The Walking Dead Review
The Walking Dead is the latest episodic adventure game from Telltale Games. It is based on The Walking Dead graphic novels and the AMC television series of the same name, but no knowledge of those other sources is required. The game explains everything you need to know, and since the zombies are so generic — they shamble around slowly and can only be killed by a shot to the head, just like zombies everywhere else — it’s easy to jump into the game and understand what you should and shouldn’t do.
The Walking Dead consists of five episodes. In the first episode you’re introduced to your character, a convicted murderer named Lee Everett, and also an eight-year-old girl named Clementine who you meet while rummaging through a seemingly abandoned house. As the episodes progress, you and Clementine run into other survivors (including Glenn and Hershel Greene in cameos), and you have to dodge zombies, bandits, and worse as you make your way through Georgia looking for a safe place to settle down. For a while you fortify a motor inn, but then when that site becomes untenable, you head to Savannah where you hope to find a boat that will take you somewhere — anywhere — safer to live.
The controls in the game are straightforward. When you’re in adventure game mode, you move Lee using the WASD keys, and you activate hotspots (including other people and inventory objects) by left clicking on them. If you can do multiple things with an object (for example, you might examine or pick up a knife), then the options show up on screen, and you use the mouse wheel to scroll through them. Then when action sequences pop up (which happens whenever you’re attacked), you either press the Q key as quickly as possible to push or grapple with something, or you use the left mouse button to target something with a weapon.
For the most part the game is easy to play. When you’re solving puzzles, there are so few inventory objects and hotspots available that it’s always obvious what you should do next. For the action sequences, a little bit of manual dexterity is required to get through them (especially when you need to click on a moving target), but if you botch things up the game is friendly, and you only have to go back 20-30 seconds to try again. And since the action sequences are always short, it’s easy to memorize the steps necessary to get through them.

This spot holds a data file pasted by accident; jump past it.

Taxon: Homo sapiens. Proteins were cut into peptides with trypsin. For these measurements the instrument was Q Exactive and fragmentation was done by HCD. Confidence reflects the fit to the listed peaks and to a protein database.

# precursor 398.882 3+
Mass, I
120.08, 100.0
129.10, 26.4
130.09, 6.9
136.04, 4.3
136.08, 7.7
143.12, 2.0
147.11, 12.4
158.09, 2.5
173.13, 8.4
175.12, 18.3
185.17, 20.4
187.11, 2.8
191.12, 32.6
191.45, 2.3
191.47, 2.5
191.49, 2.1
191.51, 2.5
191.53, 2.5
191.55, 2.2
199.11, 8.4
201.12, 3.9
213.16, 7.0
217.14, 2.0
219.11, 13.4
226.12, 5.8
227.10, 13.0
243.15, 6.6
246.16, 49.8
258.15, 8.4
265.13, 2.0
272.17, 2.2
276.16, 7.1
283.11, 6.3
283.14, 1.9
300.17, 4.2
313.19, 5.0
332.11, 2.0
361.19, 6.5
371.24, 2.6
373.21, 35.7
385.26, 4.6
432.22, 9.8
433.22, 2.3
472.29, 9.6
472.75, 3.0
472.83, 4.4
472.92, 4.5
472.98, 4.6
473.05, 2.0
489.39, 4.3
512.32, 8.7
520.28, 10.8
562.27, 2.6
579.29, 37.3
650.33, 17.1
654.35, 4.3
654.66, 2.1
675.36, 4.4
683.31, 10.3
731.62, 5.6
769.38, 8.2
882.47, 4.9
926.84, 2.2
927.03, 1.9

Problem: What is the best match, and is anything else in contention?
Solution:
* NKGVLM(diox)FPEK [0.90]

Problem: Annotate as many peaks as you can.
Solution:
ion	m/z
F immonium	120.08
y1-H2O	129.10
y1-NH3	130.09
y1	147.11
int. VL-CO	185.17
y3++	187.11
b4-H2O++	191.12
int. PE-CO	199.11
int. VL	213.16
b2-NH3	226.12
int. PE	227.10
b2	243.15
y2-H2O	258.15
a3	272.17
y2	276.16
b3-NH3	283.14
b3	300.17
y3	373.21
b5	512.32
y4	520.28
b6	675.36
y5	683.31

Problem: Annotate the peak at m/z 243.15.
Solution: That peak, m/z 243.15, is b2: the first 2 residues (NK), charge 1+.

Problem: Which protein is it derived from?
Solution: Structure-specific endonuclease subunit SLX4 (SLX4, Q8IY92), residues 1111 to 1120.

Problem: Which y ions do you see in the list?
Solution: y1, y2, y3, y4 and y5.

In other words, if The Walking Dead had to rely on its game elements, then it would be in trouble, but luckily it shines as an interactive movie. The characters you meet are well-developed and competently voiced — even the ones who don’t survive very long — and they’re given story arcs so you care what happens to them. The writing is also excellent. The game tends to move from one extreme situation to the next, where zombies are often the least of your worries, but while these situations frequently aren’t realistic (especially a subplot involving a “stalker”), they’re probably a requirement to keep the game exciting and to keep players involved.
Better yet, the decisions you make actually have an effect on what happens in the game. These differences aren’t major — the structure of the episodes is fixed no matter what you do — but characters might respond to you differently, puzzles and action sequences might change a little, and different characters might survive or die. As an example, at one point you need to get a character to stop the vehicle he’s driving. If he likes you, then it doesn’t take much to convince him to stop, but if he doesn’t like you, then words might not be enough, and you might need to fight him. Sort of sadly though, even with these differences, the game has little in the way of replay value. I played through the episodes twice, once with an honest and likeable character, and once with the biggest jerk ever, and the changes were so subtle that the second playthrough got a little boring.
The Walking Dead also has a nice look to it. Telltale Games uses a pseudo cartoon style for the graphics, but they do an excellent job with the characters so their expressions (including movements of the eyes, eyebrows and mouth) convey as much information as what they say. The cartoon style also helps to defuse the somewhat gory nature of the game. Characters and zombies get shot, stabbed, gutted, stomped and more, so The Walking Dead more than earns its “Mature” rating. It’s not a game suitable for families.
Overall, I enjoyed the time I spent with The Walking Dead. It’s not a great “game” since its puzzles and action sequences are short and easy, but it has all the right elements — including excellent writing and voice acting — to make it an absorbing interactive movie. Plus, with about 15 hours of content, it’s reasonably priced at $25. So if you’ve been trying to find the perfect Christmas gift for the zombie fan in your family, then The Walking Dead might be just the thing.
Reviewed By: Steven Carter
Publisher: Telltale Games
This review is based on a digital copy of The Walking Dead for the PC provided by Telltale Games.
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